[ad#Top of Post Left]The big push for electric vehicles or EV, has been targeted at large population centers. Specifically in the US, where pollution, traffic, and even safety can be bettered if more people drove short distance electric vehicles. However, as EV owners are finding out, there are more bumps in the road when driving an all electric commuter.
Most notably is the recent outcry by individuals who find that their electric vehicles distance capabilities are greatly decreased during the winter months. Heating the cabin of a vehicle requires a lot of extra energy from the battery, energy that would normally be used to spin the tires to advertised lengths. However, large population centers like New York and Chicago get quite cold during the winter, lowering the usability of green technology.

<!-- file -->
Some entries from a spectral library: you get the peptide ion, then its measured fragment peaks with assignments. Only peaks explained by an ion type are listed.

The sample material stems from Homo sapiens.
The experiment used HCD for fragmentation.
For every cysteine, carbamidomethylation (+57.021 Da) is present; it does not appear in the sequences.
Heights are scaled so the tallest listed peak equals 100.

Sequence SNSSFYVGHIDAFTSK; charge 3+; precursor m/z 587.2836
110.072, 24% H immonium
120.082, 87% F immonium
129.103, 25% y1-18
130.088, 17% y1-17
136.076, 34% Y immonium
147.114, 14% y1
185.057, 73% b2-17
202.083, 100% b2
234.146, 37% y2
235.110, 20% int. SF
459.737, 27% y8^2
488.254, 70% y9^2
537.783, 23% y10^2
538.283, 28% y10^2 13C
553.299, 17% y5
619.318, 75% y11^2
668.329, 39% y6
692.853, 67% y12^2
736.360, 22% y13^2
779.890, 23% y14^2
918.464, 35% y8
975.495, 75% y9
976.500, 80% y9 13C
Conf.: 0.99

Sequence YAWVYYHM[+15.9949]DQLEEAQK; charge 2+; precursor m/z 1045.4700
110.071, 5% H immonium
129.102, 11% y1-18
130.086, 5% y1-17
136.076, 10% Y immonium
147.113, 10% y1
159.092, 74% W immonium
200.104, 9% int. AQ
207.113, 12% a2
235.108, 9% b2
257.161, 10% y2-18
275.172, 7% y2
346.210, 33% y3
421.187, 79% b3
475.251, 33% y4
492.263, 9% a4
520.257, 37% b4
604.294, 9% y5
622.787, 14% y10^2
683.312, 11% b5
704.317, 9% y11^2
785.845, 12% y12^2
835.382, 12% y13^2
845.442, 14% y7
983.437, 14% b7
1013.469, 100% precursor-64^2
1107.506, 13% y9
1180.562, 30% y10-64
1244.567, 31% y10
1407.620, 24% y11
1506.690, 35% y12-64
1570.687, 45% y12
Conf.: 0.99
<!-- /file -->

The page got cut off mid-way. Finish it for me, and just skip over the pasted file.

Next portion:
Some work has been put into redesigning EV cabins, to supposedly make them super insulated. There are designs being tested right now that claim to be able to heat a cars cabin using only the passengers body heat. Unfortunately, this isn’t being put to use right now and those frigid winters in the Windy City are mighty freightening in a tiny little electric car.
Consideration is also being given to electric vehicles that remain on a power grid, which would allow them to be preheated before the driver even gets in the car. However, some doubts have been raised over any savings that would normally be made by driving an all electric vehicle during the colder months of the year. Turns out that the inefficient internal combustion motor is great at giving off heat and providing a toasty drive to work in January.